Combat Jack’s ‘Mogul’ Series About Chris Lighty Is Hip-Hop’s Version Of ‘Serial’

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When Chris Lighty died of an apparent suicide in 2012, a void was created in his wake. There are no books dedicated to his memory, no exhaustive volumes of articles and most importantly, a giant piece of a hip-hop story left untold. Thanks to Reggie Ossé, aka Combat Jack the tales and legacy of the man affectionately known as Baby Chris are coming back to life.

Mogul: The Life & Death Of Chris Lighty, a six-episode serialized podcast from Ossé and Christopher Morrow chronicles the rise and tragic fall of one of hip-hop’s more prominent executives. The show airs exclusively through Spotify as a partnership between Ossé & Morrow’s Loud Speakers Network collective and Gimlet Media. From A Tribe Called Quest to 50 Cent and Violator, Lighty was instrumental in pushing the boundaries of what hip-hop looked like, what it felt and still feels like. It also doubles as a chronicle to the rise of hip-hop itself as Lighty, a Bronx born kid utilized his surroundings and the emerging culture around him to find his own voice and way.

Ossé is no stranger to the podcasting world; he’s spent the previous seven years as host of The Combat Jack Show, one of the earliest hip-hop podcasts before the podcast boom truly took off. Lighty’s story to him is a personal one and Mogul: The Life & Death Of Chris Lighty is a project that combines two audiences: Jack’s affectionate back and forth and piquing interview style from The Combat Jack Show and the narrative-driven world beloved by fans of Serial and This American Life.

“There are very few of us that made it through almost every era of hip-hop and made an impact,” Ossè told NPR about what brought him to starting Mogul. “When we set out to do this story, we didn’t set out to solve the mystery. We didn’t set out to be Serial. We wanted to tell his story.”

Through a collection of interviews with friends, family and former clients, Mogul discusses Lighty’s rise through the management ranks with A Tribe Called Quest and more. In episode 3, Warren G chimes in on how Lighty practically saved Def Jam Records in the mid-1990s when brokered the deal that resulted in the “Regulate” rapper signing to the label.

About Lighty, Ossè noted that he didn’t have a direct rapport with him as he came up. Rather, he admired his work from afar. “He was somebody [I recognized] from day one, even before I was in the industry, when I was in college at Georgetown Law and hearing the Jungle Brothers mention “Baby Chris,” or seeing him in some of the videos [like] “Buddy” with Native Tongues,” Ossè told NPR. “I was like, yo, he’s not a member of any of these groups but why does it seem like he’s the glue between all of this? So, in a sense, I was a fan that became a colleague.”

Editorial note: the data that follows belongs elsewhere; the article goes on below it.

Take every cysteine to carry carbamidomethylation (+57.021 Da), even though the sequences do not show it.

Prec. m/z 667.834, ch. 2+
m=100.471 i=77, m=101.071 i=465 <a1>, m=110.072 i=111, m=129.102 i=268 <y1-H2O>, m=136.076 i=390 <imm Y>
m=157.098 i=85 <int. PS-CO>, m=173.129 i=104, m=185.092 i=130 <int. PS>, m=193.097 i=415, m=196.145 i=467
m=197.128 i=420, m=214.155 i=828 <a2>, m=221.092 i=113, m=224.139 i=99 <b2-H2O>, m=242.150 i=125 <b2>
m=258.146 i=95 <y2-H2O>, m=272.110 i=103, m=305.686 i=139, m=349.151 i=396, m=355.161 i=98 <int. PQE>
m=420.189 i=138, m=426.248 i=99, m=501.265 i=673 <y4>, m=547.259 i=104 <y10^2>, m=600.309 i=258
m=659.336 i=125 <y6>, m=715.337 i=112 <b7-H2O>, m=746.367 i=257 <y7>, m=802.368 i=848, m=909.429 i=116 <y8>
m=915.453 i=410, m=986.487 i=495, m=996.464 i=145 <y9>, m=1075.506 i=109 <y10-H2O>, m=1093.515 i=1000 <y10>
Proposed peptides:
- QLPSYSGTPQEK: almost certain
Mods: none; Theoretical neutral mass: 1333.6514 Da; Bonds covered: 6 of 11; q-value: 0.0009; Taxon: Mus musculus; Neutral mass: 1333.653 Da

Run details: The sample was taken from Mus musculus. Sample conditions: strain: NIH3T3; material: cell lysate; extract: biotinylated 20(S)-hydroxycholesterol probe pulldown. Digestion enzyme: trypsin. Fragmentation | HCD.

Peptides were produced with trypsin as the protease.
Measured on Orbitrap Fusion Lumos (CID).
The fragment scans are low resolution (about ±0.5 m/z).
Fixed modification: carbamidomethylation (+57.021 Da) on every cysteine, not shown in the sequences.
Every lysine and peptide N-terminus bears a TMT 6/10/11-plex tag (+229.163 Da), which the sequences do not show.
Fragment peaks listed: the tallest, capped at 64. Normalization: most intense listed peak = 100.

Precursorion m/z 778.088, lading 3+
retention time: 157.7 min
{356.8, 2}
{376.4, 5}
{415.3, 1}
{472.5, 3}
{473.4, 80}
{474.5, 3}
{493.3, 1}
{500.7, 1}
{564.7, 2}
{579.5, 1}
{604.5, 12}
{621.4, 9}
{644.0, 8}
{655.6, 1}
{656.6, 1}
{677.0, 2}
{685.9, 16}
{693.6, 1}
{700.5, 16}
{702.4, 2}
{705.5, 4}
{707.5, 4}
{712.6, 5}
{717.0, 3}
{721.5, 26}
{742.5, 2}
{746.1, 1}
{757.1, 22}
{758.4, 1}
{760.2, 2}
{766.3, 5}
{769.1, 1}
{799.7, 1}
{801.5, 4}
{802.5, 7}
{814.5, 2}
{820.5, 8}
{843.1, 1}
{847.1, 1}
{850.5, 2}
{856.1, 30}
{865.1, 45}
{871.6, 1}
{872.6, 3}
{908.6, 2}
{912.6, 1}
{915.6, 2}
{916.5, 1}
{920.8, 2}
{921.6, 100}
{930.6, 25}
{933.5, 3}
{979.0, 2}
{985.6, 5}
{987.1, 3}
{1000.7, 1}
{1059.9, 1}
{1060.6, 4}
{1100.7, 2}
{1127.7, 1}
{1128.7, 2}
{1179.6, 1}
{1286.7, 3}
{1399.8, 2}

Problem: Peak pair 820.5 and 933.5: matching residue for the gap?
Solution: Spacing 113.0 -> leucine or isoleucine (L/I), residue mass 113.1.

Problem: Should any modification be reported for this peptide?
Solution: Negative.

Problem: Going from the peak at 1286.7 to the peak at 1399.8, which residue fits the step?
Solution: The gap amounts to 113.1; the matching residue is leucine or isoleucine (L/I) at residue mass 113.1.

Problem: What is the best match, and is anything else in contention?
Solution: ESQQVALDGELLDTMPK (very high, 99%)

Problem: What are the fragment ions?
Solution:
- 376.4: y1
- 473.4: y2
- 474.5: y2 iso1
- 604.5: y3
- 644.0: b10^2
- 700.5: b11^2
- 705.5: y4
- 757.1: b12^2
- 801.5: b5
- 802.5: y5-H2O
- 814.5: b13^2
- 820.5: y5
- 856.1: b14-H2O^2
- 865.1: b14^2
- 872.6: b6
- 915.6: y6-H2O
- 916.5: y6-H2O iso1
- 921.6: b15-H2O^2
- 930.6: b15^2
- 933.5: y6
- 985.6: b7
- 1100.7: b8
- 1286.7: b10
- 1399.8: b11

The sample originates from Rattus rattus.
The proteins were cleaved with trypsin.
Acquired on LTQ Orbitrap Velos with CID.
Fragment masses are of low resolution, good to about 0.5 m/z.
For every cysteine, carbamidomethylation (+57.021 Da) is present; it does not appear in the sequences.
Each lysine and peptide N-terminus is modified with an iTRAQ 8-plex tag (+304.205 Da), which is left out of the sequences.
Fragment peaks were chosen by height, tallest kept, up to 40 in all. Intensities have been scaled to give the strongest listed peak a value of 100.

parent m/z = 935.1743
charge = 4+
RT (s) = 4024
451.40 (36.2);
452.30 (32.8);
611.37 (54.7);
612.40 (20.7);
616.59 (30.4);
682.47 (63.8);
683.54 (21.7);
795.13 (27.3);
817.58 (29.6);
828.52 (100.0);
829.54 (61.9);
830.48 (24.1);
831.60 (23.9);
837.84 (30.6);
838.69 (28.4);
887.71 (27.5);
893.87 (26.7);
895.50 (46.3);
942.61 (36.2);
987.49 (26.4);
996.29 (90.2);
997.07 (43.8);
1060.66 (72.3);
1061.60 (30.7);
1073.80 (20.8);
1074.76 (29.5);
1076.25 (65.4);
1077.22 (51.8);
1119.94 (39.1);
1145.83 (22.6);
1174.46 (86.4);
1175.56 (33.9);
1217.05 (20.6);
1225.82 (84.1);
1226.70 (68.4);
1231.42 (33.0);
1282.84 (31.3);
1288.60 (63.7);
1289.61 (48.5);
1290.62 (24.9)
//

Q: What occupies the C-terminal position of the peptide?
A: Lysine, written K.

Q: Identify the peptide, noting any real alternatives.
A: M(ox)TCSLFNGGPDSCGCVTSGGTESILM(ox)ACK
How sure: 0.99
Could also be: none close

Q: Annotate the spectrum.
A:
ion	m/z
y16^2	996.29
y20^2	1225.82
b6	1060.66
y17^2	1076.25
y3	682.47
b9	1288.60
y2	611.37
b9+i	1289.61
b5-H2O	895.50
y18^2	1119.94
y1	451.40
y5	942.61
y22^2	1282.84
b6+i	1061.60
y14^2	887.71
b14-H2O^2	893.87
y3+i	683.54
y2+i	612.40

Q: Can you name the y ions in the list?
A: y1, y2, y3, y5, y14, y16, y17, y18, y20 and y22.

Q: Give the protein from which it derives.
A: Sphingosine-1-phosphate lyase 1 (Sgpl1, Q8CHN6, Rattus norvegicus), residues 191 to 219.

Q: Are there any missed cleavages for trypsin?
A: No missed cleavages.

One of the main pillars about the series is its discussions of mental health. Though advocating for therapy is becoming more and more of a beacon in the black community, it was shunned and ignored for a long period of times. As Lighty’s work became more appreciated, stress and other factors began to creep in more frequently. Even though he had a saying of “stay in your lane and master your craft,” Lighty, like many of us was breaking on the inside.

Ultimately what Mogul achieves is a bit of closure and validation. As the first serialized hip-hop podcast, it won’t be long before other important figures with intriguing back stories such as Master P or Puff Daddy join the fray. For Ossè, it was all about honoring Lighty and representing the culture the right way.

“I wouldn’t be surprised if, after this story, so many people and companies jump into this space,” he said. “And I would say to everyone in our culture, when that check comes, when that opportunity comes to tell the next story, don’t forget that you’re still in command of making sure you tell the story right.”